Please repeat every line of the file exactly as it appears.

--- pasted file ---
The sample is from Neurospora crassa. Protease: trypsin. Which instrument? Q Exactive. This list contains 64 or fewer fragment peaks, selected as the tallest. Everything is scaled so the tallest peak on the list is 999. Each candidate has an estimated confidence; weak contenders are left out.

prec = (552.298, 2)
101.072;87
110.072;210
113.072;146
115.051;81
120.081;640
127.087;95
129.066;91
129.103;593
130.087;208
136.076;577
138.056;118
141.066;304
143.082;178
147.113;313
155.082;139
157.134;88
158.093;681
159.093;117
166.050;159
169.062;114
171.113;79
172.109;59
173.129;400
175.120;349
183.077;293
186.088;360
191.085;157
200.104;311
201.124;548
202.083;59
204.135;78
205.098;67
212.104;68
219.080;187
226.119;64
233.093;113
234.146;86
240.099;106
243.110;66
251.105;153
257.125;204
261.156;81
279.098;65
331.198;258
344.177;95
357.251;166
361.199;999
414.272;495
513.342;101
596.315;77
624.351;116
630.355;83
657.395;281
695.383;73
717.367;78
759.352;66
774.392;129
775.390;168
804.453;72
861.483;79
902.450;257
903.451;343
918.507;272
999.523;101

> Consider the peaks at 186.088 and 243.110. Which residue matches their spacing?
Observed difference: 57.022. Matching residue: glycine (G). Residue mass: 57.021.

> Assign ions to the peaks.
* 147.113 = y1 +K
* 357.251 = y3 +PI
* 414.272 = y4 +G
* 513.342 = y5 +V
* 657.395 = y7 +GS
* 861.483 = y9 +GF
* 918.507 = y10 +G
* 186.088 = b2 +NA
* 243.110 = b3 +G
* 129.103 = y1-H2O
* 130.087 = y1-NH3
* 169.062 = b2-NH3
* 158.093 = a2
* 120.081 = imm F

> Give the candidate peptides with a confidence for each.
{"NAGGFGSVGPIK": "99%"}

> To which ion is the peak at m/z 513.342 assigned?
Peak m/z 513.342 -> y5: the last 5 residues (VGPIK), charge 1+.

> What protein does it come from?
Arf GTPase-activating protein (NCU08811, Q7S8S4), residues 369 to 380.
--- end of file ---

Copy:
The sample is from Neurospora crassa. Protease: trypsin. Which instrument? Q Exactive. This list contains 64 or fewer fragment peaks, selected as the tallest. Everything is scaled so the tallest peak on the list is 999. Each candidate has an estimated confidence; weak contenders are left out.

prec = (552.298, 2)
101.072;87
110.072;210
113.072;146
115.051;81
120.081;640
127.087;95
129.066;91
129.103;593
130.087;208
136.076;577
138.056;118
141.066;304
143.082;178
147.113;313
155.082;139
157.134;88
158.093;681
159.093;117
166.050;159
169.062;114
171.113;79
172.109;59
173.129;400
175.120;349
183.077;293
186.088;360
191.085;157
200.104;311
201.124;548
202.083;59
204.135;78
205.098;67
212.104;68
219.080;187
226.119;64
233.093;113
234.146;86
240.099;106
243.110;66
251.105;153
257.125;204
261.156;81
279.098;65
331.198;258
344.177;95
357.251;166
361.199;999
414.272;495
513.342;101
596.315;77
624.351;116
630.355;83
657.395;281
695.383;73
717.367;78
759.352;66
774.392;129
775.390;168
804.453;72
861.483;79
902.450;257
903.451;343
918.507;272
999.523;101

> Consider the peaks at 186.088 and 243.110. Which residue matches their spacing?
Observed difference: 57.022. Matching residue: glycine (G). Residue mass: 57.021.

> Assign ions to the peaks.
* 147.113 = y1 +K
* 357.251 = y3 +PI
* 414.272 = y4 +G
* 513.342 = y5 +V
* 657.395 = y7 +GS
* 861.483 = y9 +GF
* 918.507 = y10 +G
* 186.088 = b2 +NA
* 243.110 = b3 +G
* 129.103 = y1-H2O
* 130.087 = y1-NH3
* 169.062 = b2-NH3
* 158.093 = a2
* 120.081 = imm F

> Give the candidate peptides with a confidence for each.
{"NAGGFGSVGPIK": "99%"}

> To which ion is the peak at m/z 513.342 assigned?
Peak m/z 513.342 -> y5: the last 5 residues (VGPIK), charge 1+.

> What protein does it come from?
Arf GTPase-activating protein (NCU08811, Q7S8S4), residues 369 to 380.